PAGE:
When I received the wedding invitation from our neighbors, I was delighted to share in the celebration with this kind-hearted, friendly family. Last night, when I arrived at the wedding hall, they eagerly welcomed me among the first guests.
The bride looked lovely in her elegant white wedding dress, her mother and sisters in stylish gowns of dusty rose. The hall was perfectly arranged, with tall white gladioli flowers gracing each table.
In Israel, there usually aren’t formal place cards or assigned tables so people choose to sit with their friends. But since I didn’t know anyone there except for the bride’s family, I sat down at a table with a few of her young friends. The other chairs remained empty.
At last it was time for the wedding ceremony. We all watched as this hopeful young man and woman were transformed into a husband and wife. After the ceremony, were turned to our tables for the first course.
Just then a woman with three children and a toddler in a stroller entered the hall, glanced around, and seated themselves at my still mostly empty table. I sensed almost right away there was something rather strange about them. The woman was wearing a shabby jacket and skirt, and the girls wore plain sweaters over their school uniforms with scruffy headbands.
After the mother ensured they all washed their hands, they started to eat the variety of salads placed on the table. I could not help noticing the oldest girl who looked about 11or 12. She appeared decidedly uncomfortable, her dark eyes darting around the elegant hall.
Then the waitress came over to us, serving the first course consisting of potato-filled puff pastries and fish. The mother chose fish for herself and pastries for her older children. Though she tried to feed some of her fish to the toddler, but he shook his little head in refusal so she picked him up and nursed him modestly under her jacket.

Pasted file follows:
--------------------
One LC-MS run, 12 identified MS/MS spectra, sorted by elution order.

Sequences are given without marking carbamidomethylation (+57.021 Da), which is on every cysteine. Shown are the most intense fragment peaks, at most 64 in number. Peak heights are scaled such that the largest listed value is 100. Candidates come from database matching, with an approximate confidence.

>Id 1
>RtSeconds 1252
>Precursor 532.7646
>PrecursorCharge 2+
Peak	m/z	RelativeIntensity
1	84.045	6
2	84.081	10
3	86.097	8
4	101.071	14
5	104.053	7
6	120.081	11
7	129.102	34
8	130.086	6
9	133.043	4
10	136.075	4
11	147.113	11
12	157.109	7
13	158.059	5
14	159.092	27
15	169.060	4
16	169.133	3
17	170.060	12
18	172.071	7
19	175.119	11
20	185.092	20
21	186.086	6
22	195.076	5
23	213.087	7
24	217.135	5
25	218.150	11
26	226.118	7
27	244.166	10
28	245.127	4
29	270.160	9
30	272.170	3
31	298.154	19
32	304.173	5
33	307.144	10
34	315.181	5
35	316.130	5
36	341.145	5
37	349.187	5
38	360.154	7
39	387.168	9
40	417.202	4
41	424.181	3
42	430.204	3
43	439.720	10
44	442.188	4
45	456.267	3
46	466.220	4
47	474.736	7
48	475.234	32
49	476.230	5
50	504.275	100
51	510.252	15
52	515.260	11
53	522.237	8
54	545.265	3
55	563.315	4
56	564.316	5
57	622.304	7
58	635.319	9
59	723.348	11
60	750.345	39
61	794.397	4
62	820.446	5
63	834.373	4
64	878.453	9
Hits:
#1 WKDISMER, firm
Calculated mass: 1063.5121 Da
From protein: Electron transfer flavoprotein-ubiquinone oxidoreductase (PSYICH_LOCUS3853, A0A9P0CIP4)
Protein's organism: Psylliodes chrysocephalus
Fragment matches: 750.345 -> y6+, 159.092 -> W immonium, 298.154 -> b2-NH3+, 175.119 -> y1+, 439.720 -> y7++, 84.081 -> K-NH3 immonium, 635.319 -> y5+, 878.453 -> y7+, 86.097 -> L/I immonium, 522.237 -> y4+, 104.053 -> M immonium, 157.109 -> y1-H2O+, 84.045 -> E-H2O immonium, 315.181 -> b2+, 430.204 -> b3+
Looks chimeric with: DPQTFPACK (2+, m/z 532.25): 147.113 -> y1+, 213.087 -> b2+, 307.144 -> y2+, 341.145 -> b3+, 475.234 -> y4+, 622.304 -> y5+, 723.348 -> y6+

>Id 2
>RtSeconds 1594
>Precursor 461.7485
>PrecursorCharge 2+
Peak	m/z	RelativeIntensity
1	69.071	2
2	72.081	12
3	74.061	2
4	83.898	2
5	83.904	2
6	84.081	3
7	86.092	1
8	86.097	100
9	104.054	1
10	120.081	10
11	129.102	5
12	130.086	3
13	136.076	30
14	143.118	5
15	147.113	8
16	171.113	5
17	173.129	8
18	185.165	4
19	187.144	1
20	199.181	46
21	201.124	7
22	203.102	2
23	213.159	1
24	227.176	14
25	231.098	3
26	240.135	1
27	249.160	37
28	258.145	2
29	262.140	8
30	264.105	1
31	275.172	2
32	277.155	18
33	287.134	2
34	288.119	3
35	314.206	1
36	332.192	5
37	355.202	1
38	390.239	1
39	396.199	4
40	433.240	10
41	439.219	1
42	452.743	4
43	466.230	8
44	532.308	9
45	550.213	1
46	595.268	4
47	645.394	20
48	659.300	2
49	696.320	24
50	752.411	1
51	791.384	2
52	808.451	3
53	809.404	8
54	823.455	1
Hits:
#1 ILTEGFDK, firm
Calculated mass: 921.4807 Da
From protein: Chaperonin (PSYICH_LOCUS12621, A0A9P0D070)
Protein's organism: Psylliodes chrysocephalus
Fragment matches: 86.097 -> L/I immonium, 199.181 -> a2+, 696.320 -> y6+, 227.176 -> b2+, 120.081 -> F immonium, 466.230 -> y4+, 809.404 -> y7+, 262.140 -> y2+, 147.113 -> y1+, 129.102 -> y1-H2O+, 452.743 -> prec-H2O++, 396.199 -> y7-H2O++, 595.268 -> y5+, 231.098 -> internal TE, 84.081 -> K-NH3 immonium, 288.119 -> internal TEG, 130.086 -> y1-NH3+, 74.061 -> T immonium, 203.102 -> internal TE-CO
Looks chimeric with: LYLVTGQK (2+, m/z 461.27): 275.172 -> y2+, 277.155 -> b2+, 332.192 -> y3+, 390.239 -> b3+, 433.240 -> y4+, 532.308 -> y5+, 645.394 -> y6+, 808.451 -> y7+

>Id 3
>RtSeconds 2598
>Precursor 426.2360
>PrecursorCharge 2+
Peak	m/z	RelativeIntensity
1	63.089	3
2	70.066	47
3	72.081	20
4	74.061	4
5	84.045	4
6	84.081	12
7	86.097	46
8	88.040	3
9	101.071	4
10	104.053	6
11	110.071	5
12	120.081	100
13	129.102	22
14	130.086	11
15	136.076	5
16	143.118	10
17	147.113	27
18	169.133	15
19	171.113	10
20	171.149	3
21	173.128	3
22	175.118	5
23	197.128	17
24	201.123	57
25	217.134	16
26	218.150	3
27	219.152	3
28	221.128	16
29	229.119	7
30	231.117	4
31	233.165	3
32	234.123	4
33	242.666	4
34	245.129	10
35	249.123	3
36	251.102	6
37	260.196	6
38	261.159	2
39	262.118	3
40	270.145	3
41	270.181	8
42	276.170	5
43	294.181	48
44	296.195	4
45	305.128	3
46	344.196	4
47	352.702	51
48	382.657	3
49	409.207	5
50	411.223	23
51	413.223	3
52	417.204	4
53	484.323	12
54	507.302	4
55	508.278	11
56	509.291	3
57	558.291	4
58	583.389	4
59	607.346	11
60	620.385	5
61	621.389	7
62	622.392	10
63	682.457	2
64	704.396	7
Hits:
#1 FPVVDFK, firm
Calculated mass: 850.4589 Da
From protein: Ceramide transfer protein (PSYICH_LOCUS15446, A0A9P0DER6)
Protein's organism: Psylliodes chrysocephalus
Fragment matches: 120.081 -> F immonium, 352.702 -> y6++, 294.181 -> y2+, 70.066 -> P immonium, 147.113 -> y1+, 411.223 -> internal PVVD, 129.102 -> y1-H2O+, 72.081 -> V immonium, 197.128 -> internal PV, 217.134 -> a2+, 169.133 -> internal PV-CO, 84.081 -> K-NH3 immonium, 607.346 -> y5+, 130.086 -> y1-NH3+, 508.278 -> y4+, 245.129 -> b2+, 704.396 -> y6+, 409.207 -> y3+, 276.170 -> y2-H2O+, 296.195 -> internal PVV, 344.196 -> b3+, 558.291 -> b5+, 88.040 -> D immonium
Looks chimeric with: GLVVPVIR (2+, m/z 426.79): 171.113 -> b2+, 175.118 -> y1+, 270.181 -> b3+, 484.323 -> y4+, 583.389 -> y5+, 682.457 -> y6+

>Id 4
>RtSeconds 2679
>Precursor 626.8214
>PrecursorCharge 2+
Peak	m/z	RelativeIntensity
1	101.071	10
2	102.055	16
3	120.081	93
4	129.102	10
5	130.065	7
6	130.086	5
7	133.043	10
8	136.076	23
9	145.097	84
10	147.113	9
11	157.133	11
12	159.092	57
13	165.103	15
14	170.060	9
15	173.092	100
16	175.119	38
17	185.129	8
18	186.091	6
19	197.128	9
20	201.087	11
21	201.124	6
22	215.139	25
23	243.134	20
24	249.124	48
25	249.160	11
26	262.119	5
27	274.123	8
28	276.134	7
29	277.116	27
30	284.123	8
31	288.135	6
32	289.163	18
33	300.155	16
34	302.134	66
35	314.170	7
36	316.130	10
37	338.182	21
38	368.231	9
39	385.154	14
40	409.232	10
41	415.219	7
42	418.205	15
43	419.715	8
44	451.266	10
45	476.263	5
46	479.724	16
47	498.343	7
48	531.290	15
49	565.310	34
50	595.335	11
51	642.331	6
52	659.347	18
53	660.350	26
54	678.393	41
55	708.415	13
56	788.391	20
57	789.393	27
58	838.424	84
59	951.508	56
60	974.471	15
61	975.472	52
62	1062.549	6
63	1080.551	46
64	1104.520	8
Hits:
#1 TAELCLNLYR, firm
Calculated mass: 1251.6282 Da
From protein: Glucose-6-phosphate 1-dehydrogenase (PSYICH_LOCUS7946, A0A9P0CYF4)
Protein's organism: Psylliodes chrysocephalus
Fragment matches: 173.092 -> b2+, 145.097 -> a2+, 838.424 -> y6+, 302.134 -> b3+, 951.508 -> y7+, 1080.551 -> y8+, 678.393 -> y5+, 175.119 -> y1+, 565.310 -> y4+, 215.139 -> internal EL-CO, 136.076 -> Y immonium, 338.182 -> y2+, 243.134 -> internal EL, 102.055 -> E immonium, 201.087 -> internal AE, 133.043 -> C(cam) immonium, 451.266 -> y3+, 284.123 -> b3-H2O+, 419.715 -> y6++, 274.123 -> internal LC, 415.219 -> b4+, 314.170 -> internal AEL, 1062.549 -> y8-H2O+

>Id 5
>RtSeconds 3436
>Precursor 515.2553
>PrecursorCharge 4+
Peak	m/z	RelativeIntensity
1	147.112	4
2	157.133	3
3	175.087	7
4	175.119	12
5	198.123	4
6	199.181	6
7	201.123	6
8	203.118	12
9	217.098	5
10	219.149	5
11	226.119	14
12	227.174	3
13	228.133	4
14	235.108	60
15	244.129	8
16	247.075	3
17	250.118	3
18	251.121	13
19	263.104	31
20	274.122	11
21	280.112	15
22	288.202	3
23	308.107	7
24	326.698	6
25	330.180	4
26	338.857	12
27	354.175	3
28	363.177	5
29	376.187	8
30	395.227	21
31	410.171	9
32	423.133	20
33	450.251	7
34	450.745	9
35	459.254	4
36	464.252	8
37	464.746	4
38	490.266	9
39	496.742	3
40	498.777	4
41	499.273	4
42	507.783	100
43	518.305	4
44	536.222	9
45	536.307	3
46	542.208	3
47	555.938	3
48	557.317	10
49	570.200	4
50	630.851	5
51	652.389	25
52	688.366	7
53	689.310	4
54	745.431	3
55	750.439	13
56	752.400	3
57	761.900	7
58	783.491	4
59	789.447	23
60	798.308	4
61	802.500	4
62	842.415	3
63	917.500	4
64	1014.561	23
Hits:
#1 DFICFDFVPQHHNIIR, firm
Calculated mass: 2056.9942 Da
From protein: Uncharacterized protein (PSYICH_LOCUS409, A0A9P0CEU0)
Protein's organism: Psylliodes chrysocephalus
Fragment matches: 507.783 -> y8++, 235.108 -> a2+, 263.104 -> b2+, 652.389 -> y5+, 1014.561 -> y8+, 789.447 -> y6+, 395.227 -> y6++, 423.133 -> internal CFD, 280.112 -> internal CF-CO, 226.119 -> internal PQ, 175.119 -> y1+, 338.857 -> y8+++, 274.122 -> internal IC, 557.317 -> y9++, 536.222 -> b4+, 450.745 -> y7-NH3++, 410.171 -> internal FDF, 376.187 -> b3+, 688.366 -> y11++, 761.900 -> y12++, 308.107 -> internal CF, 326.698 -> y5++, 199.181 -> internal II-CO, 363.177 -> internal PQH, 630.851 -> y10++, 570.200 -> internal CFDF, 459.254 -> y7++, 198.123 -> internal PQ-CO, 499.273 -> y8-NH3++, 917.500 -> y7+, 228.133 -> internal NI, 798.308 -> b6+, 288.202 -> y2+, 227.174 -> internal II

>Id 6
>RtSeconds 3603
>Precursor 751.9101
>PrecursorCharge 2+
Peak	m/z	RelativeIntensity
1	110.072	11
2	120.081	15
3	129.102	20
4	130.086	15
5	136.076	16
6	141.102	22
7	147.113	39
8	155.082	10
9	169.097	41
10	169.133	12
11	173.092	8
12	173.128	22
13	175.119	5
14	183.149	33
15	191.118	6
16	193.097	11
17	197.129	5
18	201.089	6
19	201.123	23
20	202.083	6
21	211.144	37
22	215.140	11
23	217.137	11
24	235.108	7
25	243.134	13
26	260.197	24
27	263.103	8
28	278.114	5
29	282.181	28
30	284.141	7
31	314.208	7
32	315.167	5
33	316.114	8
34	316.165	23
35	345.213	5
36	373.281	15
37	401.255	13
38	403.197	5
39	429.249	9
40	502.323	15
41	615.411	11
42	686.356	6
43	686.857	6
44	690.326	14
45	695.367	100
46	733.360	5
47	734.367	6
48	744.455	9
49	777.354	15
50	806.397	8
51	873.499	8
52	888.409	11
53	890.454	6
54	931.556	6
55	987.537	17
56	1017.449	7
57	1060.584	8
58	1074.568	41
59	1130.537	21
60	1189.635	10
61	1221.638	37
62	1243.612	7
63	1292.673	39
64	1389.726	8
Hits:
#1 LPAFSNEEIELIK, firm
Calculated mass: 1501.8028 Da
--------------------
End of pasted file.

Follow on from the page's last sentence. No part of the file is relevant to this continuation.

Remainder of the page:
The strangest part was that this family did not look at all happy. All the other wedding guests seemed to be smiling, relaxed, and enjoying themselves, but this family looked quiet and tense. They did not go over to wish mazel tov to the bride but remained at the table unobtrusively eating their food.
The way they were acting seemed very strange to me. Suddenly the music picked up the tempo and people rushed up to dance.When the first round of dancing came to an end,we returned to our tables for the main course. But now my table was noticeably empty again. The strange family had disappeared.All the napkins had been neatly refolded and their chairs carefully pushed back in.
At last, I realized that they were uninvited guests who had come to the wedding to eat some dinner.
People are now becoming aware of the alarming financial problems many families in Israel are suffering. Even with both parents working, many are living below the poverty line. Family allowances were drastically reduced to a paltry $40 a month. The National Insurance Institute had opposed the cuts, warning that they would drive some 35,000 children into poverty.
A few years ago the Minister of Welfare and Social Services, Meir Cohen, stated: “We are working to create a primary framework for a program that will constitute a comprehensive battle against poverty. I will establish a council in which the members of the Coalition for Food Security will take an active part.We cannot allow there to be hungry children in schools or in their homes.”
“Of course we’ll help any needy family, and we have allocated hundreds of millions of shekels for nutrition security,” Yair Lapid, the former Finance Minister, had claimed.
Meanwhile one concerned mother found her own temporary solution for her family. They had come to the wedding not for the celebration but for “nutrition security.”
Providing a table for the poor used to be a long-standing custom at Jewish weddings in the past. Their presence, rather than their presents, was considered to be an important omen for a long life to the newlyweds.
Last night, I witnessed the pain of poverty up close and personal, right in the midst of the joyousness of my neighbor’s wedding.